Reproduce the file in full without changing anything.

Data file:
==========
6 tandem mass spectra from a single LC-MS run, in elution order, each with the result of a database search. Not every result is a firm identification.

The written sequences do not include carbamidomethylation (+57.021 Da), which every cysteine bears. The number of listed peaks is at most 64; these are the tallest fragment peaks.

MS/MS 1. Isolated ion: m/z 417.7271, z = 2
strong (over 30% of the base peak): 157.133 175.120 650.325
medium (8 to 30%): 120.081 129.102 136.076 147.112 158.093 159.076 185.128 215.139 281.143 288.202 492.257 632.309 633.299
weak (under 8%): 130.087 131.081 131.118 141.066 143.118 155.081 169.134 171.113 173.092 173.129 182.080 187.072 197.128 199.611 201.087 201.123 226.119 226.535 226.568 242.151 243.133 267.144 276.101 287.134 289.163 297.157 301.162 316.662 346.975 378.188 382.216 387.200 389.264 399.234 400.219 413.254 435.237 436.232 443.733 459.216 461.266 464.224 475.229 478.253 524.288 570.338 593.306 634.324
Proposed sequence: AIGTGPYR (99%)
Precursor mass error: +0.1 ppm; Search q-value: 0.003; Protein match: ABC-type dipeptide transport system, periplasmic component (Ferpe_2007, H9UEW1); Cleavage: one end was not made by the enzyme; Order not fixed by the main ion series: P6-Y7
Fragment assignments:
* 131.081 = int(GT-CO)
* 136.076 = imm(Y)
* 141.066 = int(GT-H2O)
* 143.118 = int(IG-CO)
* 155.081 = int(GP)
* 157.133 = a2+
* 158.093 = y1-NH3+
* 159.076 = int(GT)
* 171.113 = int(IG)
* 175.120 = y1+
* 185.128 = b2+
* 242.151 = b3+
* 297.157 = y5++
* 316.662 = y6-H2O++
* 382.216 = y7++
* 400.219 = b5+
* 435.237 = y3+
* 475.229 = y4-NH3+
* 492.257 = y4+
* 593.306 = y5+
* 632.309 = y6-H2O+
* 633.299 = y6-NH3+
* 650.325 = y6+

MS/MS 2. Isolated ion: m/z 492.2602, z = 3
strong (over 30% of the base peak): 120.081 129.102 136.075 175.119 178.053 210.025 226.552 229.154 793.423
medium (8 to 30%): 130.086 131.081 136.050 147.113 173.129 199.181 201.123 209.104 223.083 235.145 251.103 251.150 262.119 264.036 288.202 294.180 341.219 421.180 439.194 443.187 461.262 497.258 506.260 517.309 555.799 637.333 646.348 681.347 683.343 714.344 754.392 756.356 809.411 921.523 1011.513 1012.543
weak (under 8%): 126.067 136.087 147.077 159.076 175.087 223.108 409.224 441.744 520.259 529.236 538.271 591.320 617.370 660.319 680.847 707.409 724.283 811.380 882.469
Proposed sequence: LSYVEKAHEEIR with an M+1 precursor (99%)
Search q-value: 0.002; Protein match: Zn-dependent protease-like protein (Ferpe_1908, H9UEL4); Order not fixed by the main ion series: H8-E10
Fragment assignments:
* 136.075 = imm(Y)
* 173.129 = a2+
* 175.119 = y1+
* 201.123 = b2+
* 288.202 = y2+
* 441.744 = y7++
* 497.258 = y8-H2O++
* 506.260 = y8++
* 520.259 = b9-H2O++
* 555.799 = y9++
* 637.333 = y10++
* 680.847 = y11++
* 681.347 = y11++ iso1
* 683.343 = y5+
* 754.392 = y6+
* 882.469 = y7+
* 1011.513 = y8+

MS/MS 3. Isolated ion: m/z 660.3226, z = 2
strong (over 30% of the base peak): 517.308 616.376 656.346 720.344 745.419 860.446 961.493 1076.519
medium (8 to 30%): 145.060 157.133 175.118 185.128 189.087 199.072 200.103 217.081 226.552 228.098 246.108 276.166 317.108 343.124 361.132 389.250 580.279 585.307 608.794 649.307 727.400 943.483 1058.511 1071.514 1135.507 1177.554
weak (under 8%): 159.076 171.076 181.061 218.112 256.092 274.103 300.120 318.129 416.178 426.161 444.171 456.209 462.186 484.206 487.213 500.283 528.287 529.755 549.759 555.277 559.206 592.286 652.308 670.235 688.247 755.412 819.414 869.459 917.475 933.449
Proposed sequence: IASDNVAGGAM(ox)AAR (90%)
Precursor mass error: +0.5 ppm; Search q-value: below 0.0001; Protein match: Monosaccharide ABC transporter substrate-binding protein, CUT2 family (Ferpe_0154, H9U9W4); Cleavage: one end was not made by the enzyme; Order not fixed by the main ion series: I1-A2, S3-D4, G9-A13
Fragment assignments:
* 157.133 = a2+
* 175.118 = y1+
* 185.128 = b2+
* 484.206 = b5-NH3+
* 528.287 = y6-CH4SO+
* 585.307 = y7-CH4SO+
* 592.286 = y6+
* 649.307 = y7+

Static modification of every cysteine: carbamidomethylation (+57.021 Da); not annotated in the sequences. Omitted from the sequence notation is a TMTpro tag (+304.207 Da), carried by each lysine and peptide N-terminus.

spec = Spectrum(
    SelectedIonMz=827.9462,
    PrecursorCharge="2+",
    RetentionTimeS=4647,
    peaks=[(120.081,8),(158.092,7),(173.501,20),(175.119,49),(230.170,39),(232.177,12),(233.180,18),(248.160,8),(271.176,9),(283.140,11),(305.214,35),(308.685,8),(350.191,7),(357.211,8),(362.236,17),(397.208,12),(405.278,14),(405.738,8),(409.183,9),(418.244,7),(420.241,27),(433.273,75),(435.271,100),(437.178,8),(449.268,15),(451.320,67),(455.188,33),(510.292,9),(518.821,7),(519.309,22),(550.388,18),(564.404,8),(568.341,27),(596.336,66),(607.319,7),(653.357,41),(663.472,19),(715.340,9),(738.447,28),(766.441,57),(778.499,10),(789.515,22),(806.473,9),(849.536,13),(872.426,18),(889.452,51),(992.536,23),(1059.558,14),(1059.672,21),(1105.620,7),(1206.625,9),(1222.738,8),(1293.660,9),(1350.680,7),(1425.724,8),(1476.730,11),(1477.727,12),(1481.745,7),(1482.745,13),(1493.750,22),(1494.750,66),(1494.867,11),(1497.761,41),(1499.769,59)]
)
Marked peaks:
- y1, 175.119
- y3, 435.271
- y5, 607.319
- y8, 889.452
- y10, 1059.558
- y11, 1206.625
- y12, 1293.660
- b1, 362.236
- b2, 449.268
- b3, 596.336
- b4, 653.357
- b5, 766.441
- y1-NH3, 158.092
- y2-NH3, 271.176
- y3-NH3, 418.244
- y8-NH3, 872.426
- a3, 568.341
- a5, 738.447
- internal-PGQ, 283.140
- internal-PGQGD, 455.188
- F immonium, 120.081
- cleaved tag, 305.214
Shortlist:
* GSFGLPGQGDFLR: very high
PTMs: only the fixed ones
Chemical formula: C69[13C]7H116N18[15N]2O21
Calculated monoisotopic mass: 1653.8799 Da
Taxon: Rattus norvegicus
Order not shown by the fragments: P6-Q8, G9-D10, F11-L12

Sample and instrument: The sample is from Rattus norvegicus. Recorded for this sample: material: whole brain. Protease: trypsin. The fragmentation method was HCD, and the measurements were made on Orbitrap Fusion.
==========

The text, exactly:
6 tandem mass spectra from a single LC-MS run, in elution order, each with the result of a database search. Not every result is a firm identification.

The written sequences do not include carbamidomethylation (+57.021 Da), which every cysteine bears. The number of listed peaks is at most 64; these are the tallest fragment peaks.

MS/MS 1. Isolated ion: m/z 417.7271, z = 2
strong (over 30% of the base peak): 157.133 175.120 650.325
medium (8 to 30%): 120.081 129.102 136.076 147.112 158.093 159.076 185.128 215.139 281.143 288.202 492.257 632.309 633.299
weak (under 8%): 130.087 131.081 131.118 141.066 143.118 155.081 169.134 171.113 173.092 173.129 182.080 187.072 197.128 199.611 201.087 201.123 226.119 226.535 226.568 242.151 243.133 267.144 276.101 287.134 289.163 297.157 301.162 316.662 346.975 378.188 382.216 387.200 389.264 399.234 400.219 413.254 435.237 436.232 443.733 459.216 461.266 464.224 475.229 478.253 524.288 570.338 593.306 634.324
Proposed sequence: AIGTGPYR (99%)
Precursor mass error: +0.1 ppm; Search q-value: 0.003; Protein match: ABC-type dipeptide transport system, periplasmic component (Ferpe_2007, H9UEW1); Cleavage: one end was not made by the enzyme; Order not fixed by the main ion series: P6-Y7
Fragment assignments:
* 131.081 = int(GT-CO)
* 136.076 = imm(Y)
* 141.066 = int(GT-H2O)
* 143.118 = int(IG-CO)
* 155.081 = int(GP)
* 157.133 = a2+
* 158.093 = y1-NH3+
* 159.076 = int(GT)
* 171.113 = int(IG)
* 175.120 = y1+
* 185.128 = b2+
* 242.151 = b3+
* 297.157 = y5++
* 316.662 = y6-H2O++
* 382.216 = y7++
* 400.219 = b5+
* 435.237 = y3+
* 475.229 = y4-NH3+
* 492.257 = y4+
* 593.306 = y5+
* 632.309 = y6-H2O+
* 633.299 = y6-NH3+
* 650.325 = y6+

MS/MS 2. Isolated ion: m/z 492.2602, z = 3
strong (over 30% of the base peak): 120.081 129.102 136.075 175.119 178.053 210.025 226.552 229.154 793.423
medium (8 to 30%): 130.086 131.081 136.050 147.113 173.129 199.181 201.123 209.104 223.083 235.145 251.103 251.150 262.119 264.036 288.202 294.180 341.219 421.180 439.194 443.187 461.262 497.258 506.260 517.309 555.799 637.333 646.348 681.347 683.343 714.344 754.392 756.356 809.411 921.523 1011.513 1012.543
weak (under 8%): 126.067 136.087 147.077 159.076 175.087 223.108 409.224 441.744 520.259 529.236 538.271 591.320 617.370 660.319 680.847 707.409 724.283 811.380 882.469
Proposed sequence: LSYVEKAHEEIR with an M+1 precursor (99%)
Search q-value: 0.002; Protein match: Zn-dependent protease-like protein (Ferpe_1908, H9UEL4); Order not fixed by the main ion series: H8-E10
Fragment assignments:
* 136.075 = imm(Y)
* 173.129 = a2+
* 175.119 = y1+
* 201.123 = b2+
* 288.202 = y2+
* 441.744 = y7++
* 497.258 = y8-H2O++
* 506.260 = y8++
* 520.259 = b9-H2O++
* 555.799 = y9++
* 637.333 = y10++
* 680.847 = y11++
* 681.347 = y11++ iso1
* 683.343 = y5+
* 754.392 = y6+
* 882.469 = y7+
* 1011.513 = y8+

MS/MS 3. Isolated ion: m/z 660.3226, z = 2
strong (over 30% of the base peak): 517.308 616.376 656.346 720.344 745.419 860.446 961.493 1076.519
medium (8 to 30%): 145.060 157.133 175.118 185.128 189.087 199.072 200.103 217.081 226.552 228.098 246.108 276.166 317.108 343.124 361.132 389.250 580.279 585.307 608.794 649.307 727.400 943.483 1058.511 1071.514 1135.507 1177.554
weak (under 8%): 159.076 171.076 181.061 218.112 256.092 274.103 300.120 318.129 416.178 426.161 444.171 456.209 462.186 484.206 487.213 500.283 528.287 529.755 549.759 555.277 559.206 592.286 652.308 670.235 688.247 755.412 819.414 869.459 917.475 933.449
Proposed sequence: IASDNVAGGAM(ox)AAR (90%)
Precursor mass error: +0.5 ppm; Search q-value: below 0.0001; Protein match: Monosaccharide ABC transporter substrate-binding protein, CUT2 family (Ferpe_0154, H9U9W4); Cleavage: one end was not made by the enzyme; Order not fixed by the main ion series: I1-A2, S3-D4, G9-A13
Fragment assignments:
* 157.133 = a2+
* 175.118 = y1+
* 185.128 = b2+
* 484.206 = b5-NH3+
* 528.287 = y6-CH4SO+
* 585.307 = y7-CH4SO+
* 592.286 = y6+
* 649.307 = y7+

Static modification of every cysteine: carbamidomethylation (+57.021 Da); not annotated in the sequences. Omitted from the sequence notation is a TMTpro tag (+304.207 Da), carried by each lysine and peptide N-terminus.

spec = Spectrum(
    SelectedIonMz=827.9462,
    PrecursorCharge="2+",
    RetentionTimeS=4647,
    peaks=[(120.081,8),(158.092,7),(173.501,20),(175.119,49),(230.170,39),(232.177,12),(233.180,18),(248.160,8),(271.176,9),(283.140,11),(305.214,35),(308.685,8),(350.191,7),(357.211,8),(362.236,17),(397.208,12),(405.278,14),(405.738,8),(409.183,9),(418.244,7),(420.241,27),(433.273,75),(435.271,100),(437.178,8),(449.268,15),(451.320,67),(455.188,33),(510.292,9),(518.821,7),(519.309,22),(550.388,18),(564.404,8),(568.341,27),(596.336,66),(607.319,7),(653.357,41),(663.472,19),(715.340,9),(738.447,28),(766.441,57),(778.499,10),(789.515,22),(806.473,9),(849.536,13),(872.426,18),(889.452,51),(992.536,23),(1059.558,14),(1059.672,21),(1105.620,7),(1206.625,9),(1222.738,8),(1293.660,9),(1350.680,7),(1425.724,8),(1476.730,11),(1477.727,12),(1481.745,7),(1482.745,13),(1493.750,22),(1494.750,66),(1494.867,11),(1497.761,41),(1499.769,59)]
)
Marked peaks:
- y1, 175.119
- y3, 435.271
- y5, 607.319
- y8, 889.452
- y10, 1059.558
- y11, 1206.625
- y12, 1293.660
- b1, 362.236
- b2, 449.268
- b3, 596.336
- b4, 653.357
- b5, 766.441
- y1-NH3, 158.092
- y2-NH3, 271.176
- y3-NH3, 418.244
- y8-NH3, 872.426
- a3, 568.341
- a5, 738.447
- internal-PGQ, 283.140
- internal-PGQGD, 455.188
- F immonium, 120.081
- cleaved tag, 305.214
Shortlist:
* GSFGLPGQGDFLR: very high
PTMs: only the fixed ones
Chemical formula: C69[13C]7H116N18[15N]2O21
Calculated monoisotopic mass: 1653.8799 Da
Taxon: Rattus norvegicus
Order not shown by the fragments: P6-Q8, G9-D10, F11-L12

Sample and instrument: The sample is from Rattus norvegicus. Recorded for this sample: material: whole brain. Protease: trypsin. The fragmentation method was HCD, and the measurements were made on Orbitrap Fusion.